status are associated with socioeconomic status. For example, at age 45, individuals with family incomes above $25,000 can expect to live from 3 to 7 years longer than those with family incomes below $10,000 (National Center for Health Statistics, 1998b). Also, the death rate from chronic disease for individuals ages 23 to 64 with less than 12 years of education is more than twice as high as that for comparable individuals with more than 12 years of education (National Center for Health Statistics, 1998b). Nonelderly adults living in poverty-stricken areas experience a significantly higher risk of mortality from all causes (Waitzman and Smith, 1998).

Although the health status of all U.S. racial and ethnic groups has improved steadily, disparities in major health indicators between white and non-white groups are growing. In general, African Americans, American Indians, and Hispanics are dramatically disadvantaged relative to whites in terms of most health indices, whereas Asian Americans appear to be as healthy, if not healthier, than whites in terms of some indices. These overall group differences, however, mask important differences in the health statuses of subgroups. Americans of Southeast Asian descent, for example, suffer from among the highest rates of cervical and stomach cancers of all U.S. population groups and experience poorer health overall than U.S. whites (Miller et al., 1996).

Socioeconomic status appears to operate in complex ways with race and ethnicity to account for the observed differences in health status. In general, white Americans enjoy higher incomes and education attainment levels than any other U.S. racial and ethnic group and therefore are more likely to have health insurance and to be better educated with regard to healthy behaviors and diets, are more likely to seek routine medical care, and are more likely to have better access to preventive medical services.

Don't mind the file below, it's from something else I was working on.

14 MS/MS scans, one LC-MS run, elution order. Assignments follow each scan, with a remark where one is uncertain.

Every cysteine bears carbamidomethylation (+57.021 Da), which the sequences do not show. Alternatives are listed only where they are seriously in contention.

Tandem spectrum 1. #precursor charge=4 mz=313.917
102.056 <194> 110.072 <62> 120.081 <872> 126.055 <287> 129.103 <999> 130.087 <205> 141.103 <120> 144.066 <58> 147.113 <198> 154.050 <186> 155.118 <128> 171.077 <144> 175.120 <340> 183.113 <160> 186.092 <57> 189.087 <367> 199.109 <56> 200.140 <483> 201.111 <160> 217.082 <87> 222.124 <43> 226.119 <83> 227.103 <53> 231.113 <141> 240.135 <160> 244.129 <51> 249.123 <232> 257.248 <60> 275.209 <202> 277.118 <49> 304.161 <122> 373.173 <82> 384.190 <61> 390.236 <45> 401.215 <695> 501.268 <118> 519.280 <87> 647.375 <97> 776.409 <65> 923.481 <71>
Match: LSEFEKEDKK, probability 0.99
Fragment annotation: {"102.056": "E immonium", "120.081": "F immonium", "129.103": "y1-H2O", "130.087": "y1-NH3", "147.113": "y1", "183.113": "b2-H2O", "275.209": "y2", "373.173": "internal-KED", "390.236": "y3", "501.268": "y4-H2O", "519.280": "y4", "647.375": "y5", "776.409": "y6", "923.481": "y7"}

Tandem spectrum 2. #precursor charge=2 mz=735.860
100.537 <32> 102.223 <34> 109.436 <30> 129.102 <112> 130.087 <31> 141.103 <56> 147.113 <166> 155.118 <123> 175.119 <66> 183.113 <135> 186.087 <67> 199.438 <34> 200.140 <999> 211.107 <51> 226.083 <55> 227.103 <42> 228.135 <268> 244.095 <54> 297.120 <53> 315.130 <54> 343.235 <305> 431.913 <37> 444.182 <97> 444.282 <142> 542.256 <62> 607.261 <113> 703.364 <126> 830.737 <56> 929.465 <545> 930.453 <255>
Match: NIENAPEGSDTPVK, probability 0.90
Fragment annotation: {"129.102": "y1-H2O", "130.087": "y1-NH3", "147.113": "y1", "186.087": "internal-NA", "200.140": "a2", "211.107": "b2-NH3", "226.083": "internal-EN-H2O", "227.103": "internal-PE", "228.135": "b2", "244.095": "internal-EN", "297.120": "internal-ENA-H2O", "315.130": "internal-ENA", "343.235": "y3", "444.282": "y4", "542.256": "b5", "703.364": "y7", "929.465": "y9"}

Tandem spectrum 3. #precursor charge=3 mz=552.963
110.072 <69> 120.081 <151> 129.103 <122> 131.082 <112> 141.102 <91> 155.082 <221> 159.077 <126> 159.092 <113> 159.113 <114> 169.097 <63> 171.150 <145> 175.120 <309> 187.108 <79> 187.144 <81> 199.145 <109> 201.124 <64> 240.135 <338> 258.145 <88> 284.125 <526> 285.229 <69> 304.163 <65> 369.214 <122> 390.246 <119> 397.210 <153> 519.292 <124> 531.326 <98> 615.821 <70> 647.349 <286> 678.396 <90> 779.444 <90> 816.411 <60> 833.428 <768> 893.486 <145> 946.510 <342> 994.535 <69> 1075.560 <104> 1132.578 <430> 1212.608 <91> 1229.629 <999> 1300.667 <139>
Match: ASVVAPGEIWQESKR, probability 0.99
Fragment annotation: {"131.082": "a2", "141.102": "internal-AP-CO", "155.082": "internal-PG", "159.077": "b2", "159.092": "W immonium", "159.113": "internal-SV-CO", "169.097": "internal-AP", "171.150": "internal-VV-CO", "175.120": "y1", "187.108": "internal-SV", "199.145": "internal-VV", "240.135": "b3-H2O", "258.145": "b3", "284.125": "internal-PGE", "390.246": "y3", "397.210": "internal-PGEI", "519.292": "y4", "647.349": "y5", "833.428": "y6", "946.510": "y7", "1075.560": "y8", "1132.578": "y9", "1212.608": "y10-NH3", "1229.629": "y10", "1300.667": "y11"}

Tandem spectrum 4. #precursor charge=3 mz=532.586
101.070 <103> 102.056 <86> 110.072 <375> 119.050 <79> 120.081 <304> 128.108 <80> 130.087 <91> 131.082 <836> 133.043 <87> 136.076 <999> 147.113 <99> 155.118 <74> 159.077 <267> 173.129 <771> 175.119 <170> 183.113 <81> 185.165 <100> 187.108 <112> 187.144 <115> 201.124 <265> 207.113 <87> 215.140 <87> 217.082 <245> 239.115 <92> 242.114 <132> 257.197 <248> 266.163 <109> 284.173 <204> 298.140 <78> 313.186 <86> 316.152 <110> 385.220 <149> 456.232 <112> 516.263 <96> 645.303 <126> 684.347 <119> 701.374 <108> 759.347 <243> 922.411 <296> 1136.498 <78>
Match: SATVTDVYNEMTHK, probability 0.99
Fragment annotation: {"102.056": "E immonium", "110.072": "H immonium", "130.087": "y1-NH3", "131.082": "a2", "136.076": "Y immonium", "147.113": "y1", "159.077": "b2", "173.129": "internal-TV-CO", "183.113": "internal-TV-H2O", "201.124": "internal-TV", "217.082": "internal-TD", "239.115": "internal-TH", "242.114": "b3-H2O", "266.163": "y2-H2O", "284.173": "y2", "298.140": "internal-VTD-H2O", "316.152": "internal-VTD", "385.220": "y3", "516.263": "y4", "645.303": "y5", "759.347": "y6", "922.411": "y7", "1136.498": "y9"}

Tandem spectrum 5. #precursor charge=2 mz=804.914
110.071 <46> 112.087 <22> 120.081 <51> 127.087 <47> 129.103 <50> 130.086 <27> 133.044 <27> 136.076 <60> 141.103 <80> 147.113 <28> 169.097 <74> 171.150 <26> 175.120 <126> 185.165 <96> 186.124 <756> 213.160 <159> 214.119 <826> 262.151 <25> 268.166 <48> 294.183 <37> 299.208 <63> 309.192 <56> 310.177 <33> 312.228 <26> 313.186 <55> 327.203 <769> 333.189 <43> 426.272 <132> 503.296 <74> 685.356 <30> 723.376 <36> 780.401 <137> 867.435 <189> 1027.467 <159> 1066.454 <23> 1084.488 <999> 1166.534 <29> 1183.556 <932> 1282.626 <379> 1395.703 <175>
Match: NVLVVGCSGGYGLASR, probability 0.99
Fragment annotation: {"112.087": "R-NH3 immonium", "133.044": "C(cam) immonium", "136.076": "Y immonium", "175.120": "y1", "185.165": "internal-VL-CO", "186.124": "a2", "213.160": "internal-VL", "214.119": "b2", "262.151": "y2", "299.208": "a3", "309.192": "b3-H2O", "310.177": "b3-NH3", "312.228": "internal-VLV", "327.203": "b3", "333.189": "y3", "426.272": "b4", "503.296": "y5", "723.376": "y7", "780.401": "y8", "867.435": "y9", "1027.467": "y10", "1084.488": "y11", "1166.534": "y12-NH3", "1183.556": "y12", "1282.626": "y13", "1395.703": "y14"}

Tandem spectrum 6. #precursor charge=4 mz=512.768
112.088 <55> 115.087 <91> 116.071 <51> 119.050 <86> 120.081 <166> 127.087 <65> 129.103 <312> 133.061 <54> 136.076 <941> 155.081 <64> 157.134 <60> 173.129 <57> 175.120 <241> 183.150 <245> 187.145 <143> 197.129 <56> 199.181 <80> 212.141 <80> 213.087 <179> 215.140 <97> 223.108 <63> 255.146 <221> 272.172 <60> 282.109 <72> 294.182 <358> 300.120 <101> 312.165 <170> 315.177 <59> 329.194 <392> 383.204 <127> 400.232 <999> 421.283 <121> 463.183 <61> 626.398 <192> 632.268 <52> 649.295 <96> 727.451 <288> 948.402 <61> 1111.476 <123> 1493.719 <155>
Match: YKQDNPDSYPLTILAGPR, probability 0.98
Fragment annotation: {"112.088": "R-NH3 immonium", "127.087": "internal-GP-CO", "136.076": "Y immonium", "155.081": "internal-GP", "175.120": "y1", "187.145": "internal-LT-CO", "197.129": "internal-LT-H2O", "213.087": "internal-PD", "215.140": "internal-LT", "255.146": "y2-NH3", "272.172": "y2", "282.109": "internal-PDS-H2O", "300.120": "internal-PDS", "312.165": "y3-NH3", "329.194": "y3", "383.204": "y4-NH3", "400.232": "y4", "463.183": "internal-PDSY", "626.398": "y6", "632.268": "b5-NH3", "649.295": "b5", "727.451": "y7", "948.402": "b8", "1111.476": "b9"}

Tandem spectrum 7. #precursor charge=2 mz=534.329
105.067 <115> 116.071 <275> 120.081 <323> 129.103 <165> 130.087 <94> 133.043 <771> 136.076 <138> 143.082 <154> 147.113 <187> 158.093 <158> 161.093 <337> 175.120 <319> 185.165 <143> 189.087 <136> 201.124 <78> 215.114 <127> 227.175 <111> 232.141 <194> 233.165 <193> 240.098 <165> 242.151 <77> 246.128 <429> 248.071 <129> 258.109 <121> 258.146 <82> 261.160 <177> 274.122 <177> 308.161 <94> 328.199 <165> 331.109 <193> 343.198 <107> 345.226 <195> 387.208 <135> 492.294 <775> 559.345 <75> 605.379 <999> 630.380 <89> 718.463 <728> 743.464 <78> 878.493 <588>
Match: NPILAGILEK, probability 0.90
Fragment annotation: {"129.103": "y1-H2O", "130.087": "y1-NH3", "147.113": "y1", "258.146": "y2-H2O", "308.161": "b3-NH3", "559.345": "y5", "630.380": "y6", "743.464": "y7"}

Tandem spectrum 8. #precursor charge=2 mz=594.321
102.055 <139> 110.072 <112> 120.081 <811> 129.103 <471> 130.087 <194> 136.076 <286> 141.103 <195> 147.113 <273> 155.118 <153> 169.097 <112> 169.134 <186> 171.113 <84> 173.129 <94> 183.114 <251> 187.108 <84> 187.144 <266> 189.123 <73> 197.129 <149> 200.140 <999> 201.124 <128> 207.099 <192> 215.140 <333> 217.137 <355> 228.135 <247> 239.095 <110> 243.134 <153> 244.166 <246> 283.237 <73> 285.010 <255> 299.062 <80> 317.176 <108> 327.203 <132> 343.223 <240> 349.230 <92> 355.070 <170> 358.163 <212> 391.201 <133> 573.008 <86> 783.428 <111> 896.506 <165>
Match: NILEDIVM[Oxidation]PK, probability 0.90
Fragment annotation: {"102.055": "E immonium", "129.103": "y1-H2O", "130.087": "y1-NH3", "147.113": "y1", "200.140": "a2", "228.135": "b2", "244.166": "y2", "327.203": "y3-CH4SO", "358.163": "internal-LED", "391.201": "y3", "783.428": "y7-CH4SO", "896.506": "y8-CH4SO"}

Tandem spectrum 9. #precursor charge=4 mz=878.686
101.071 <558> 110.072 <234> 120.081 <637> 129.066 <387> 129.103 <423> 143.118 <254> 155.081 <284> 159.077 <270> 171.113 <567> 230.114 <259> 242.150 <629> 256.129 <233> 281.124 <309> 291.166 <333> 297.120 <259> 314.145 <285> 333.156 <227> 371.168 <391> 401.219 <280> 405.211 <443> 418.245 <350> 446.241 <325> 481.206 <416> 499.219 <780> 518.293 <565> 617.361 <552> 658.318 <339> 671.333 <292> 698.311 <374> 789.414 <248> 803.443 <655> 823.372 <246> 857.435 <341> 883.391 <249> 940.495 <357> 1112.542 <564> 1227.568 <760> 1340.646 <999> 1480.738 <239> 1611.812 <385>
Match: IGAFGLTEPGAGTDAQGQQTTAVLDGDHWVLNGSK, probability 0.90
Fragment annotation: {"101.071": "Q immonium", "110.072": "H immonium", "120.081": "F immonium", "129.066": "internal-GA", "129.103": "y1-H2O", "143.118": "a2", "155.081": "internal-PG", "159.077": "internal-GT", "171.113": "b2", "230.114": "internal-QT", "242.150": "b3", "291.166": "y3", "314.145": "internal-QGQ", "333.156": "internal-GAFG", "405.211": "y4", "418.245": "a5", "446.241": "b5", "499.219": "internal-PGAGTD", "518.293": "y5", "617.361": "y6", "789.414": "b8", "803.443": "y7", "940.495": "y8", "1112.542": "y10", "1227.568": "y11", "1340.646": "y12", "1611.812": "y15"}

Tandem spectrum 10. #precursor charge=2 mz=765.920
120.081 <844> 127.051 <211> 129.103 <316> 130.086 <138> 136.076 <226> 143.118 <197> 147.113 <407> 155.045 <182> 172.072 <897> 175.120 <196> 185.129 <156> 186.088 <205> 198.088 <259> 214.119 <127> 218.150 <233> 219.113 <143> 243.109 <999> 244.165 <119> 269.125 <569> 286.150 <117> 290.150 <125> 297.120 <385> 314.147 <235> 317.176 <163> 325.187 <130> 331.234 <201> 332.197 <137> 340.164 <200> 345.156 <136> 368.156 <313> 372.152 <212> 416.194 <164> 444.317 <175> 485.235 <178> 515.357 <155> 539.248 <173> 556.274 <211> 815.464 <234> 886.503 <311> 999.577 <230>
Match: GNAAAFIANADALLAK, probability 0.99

Socioeconomic factors, however, do not completely account for racial and ethnic differences in health status (Williams et al., 1994). Several studies indicate that racial disparities in health status persist even when controlling for socioeconomic status (Advisory Board to the President's Initiative on Race, 1998). Mounting evidence indicates that in addition to resource inequities, other factors, including discrimination in the health care system, racism-related stresses, migration, and differences in levels of acculturation may also lead to poor health among members of racial minority groups (Council of Economic Advisors, 1998; Advisory Board to the President's Initiative on Race, 1998; Williams et al., 1994). As discussed later in this report, disparities in exposure to environmental hazards are also suspected as a factor in the relatively poorer health of individuals in minority and lower-income communities in the United States.

The following examples show that significant disparities exist between U.S. racial and ethnic groups in terms of several key health indicators, even when socioeconomic differences are taken into account.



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